Yuzuru Hanyu of Japan poses with the national flag after he placed first in the men's free skate figure skating final following the flower ceremony at the Iceberg Skating Palace during the 2014 Winter Olympics, Feb. 14, 2014, in Sochi, Russia.
Yuzuru Hanyu of Japan poses with the national flag after he placed first in the men's free skate figure skating final following the flower ceremony at the Iceberg Skating Palace during the 2014 Winter Olympics, Feb. 14, 2014, in Sochi, Russia.

Japan's Yuzuru Hanyu became the first Asian to win the men's Olympic figure skating title, in the final medals event Friday at the Sochi Winter Games.

With a point total of 280.09, the 19-year-old Hanyu topped three-time world champion Patrick Chan of Canada and world silver medalist Denis Ten of Kazakhstan.

All three medalists had flawed performances that included crash landings.  But Hanyu held on largely because of his 3.93-point lead after Thursday's short program.  The competition took place without Russian skating star Yevgeny Plushenko, who withdrew after injuring his back in warmups Thursday.  

Big Day for Belarus, Switzerland

Belarus and Switzerland also had big days in Sochi Friday, each winning two gold medals.

Belarusian Darya Domracheva dominated the women's individual 15-kilometer biathlon, and teammate Alla Tsuper soared high to win the women's freestyle skiing aerials.

Earlier this week, Domracheva won the 10-kilometer biathlon pursuit, becoming the first female Belarusian to capture a Winter Olympic gold.

Winner Switzerland's Dario Cologna celebrates duri
Winner Switzerland's Dario Cologna celebrates during a flower ceremony for the men's 15 km cross-country classic event at the Sochi 2014 Winter Olympic Games in Rosa Khutor, Feb. 14, 2014.

Switzerland's Dario Cologna also won his second gold medal of the 2014 Olympics.  Skiing in short sleeves on another warm and sunny day in Sochi, he was outstanding in the cross-country 15-kilometer classic.  Cologna also captured the 30-kilometer skiathlon in Sochi.

Another Swiss skier, Sandro Viletta, pulled off a surprise first-place finish in the highly anticipated men's supercombined, which consists of one downhill run and one slalom run.

The Swiss now have five gold medals in Sochi, second to Germany with seven.

Britain won its first gold in the other medal event Friday, as Elizabeth Yarnold took first in women's skeleton.

In curling, China and Britain won close games to create a three-way tie with Sweden at the top of the men's standings.  The British women beat Japan, 12-3, to improve to 3-2 and remain in sight of their big rivals.  Undefeated Canada and 4-1 Sweden were not in action Friday.

In men's hockey, shorthanded Sweden defeated Switzerland, 1-0, to remain undefeated at 2-0.  Sweden's Daniel Alfredsson scored with 7:21 left and goalie Henrik Lundqvist had a 26-save shutout.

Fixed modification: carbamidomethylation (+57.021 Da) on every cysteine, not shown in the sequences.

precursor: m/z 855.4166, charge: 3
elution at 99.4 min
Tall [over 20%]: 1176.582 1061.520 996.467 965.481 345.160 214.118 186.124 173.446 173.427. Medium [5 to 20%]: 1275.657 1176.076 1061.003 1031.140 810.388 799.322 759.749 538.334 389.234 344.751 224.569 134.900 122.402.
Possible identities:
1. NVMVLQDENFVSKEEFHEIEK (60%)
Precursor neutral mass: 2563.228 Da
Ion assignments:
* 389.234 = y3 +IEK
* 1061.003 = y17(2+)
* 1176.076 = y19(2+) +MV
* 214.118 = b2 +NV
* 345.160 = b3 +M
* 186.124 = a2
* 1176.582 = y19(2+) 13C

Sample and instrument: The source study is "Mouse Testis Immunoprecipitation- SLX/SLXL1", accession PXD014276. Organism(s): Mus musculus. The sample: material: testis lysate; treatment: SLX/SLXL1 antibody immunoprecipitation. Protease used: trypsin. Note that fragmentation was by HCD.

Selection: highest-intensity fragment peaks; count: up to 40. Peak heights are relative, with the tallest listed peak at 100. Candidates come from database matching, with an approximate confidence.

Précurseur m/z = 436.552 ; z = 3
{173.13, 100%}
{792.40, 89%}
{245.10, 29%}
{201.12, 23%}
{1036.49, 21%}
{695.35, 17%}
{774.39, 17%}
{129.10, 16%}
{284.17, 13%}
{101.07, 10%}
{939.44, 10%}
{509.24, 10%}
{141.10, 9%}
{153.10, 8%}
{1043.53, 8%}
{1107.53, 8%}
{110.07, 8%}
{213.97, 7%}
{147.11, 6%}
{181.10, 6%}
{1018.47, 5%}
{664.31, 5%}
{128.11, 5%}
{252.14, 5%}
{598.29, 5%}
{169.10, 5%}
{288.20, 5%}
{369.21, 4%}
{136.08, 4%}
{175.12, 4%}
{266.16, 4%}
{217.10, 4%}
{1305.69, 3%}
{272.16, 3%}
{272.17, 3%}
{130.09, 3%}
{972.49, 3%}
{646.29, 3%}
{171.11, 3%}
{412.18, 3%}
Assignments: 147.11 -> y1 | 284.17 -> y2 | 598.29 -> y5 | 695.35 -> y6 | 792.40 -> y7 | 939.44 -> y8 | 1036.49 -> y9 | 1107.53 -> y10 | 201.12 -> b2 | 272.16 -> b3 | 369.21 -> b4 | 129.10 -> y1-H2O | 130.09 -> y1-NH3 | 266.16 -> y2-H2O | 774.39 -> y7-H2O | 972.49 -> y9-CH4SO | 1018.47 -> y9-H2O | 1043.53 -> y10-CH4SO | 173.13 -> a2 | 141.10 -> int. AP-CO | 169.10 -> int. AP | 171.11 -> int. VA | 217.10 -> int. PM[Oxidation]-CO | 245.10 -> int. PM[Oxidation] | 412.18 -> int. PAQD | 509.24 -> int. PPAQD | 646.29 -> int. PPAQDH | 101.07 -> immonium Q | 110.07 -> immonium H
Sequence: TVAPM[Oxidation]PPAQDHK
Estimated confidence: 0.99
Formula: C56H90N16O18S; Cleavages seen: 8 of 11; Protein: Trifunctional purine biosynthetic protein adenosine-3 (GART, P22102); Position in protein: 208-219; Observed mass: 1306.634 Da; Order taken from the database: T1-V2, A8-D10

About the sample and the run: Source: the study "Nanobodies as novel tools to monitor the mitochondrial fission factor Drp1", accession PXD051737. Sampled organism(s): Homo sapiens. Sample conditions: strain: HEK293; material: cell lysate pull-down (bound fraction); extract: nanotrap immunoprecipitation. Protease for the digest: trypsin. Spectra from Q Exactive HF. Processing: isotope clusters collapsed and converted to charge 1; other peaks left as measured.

Sweden said before the game that captain Henrik Zetterberg will miss the rest of the tournament because of a herniated disk, taking a third key player off its roster.

Canada, Finland and the Czech Republic also won in men's hockey.

US, Russia to Clash on Ice

The United States and Russia meet on Saturday in a game featuring two of the men's hockey powers in Sochi.  The U.S. is aiming for a gold medal after a silver in 2010, and Russia is seeking its first gold since 1992.

Russian center Evegni Malkin, a star on the NHL's Pittsburgh Penguins, is not taking the U.S. team lightly.

"In the case of the Americans, it will be a good test for us, and we of course understand how strong the American team is," Malkin said.  "If we go out united in a good mood, then we have every chance of winning."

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Meanwhile, Olympic officials said they have sold more than one million tickets for the Sochi games.  The announcement came a day after the Russian men's hockey team debuted in Sochi, helping push the number over the top.  
A record 106,000 fans packed into Olympic Park on Thursday, as Russia beat Slovenia 5-2 in hockey.  
The head of the Sochi Olympic Organizing Committee, Dmitry Chernyshenko, praised Russian fans for their hospitality.

"The Russian fans are taking every nation into their hearts, not only for the Russian team but also cheering and greeting athletes from all around the world," Chernyshenko said.  "And in turn, we are having an electric atmosphere in the stadium."

The executive director of the International Olympic Committee, Gilbert Felli, echoed Chernyshenko's thoughts.

"For me, the atmosphere's great," Felli said.  "I was so surprised the first day I went to the competition venue in slopestyle.  Russia, where they knew they had no chance to make a medal, that medals are going to made by the Americans, and you could see the Russians applauding, and the kids there and yelling and everything, you said, 'Here we are, the magic of the games are at play.' "

After seven days of competition in Sochi, Norway and the United States are tied in the medal count with 13, followed by Russia and the Netherlands with 12 each.  Canada has 11, and Germany has 10.

There are 98 medal events at the Sochi Games, 12 more than in Vancouver in 2010.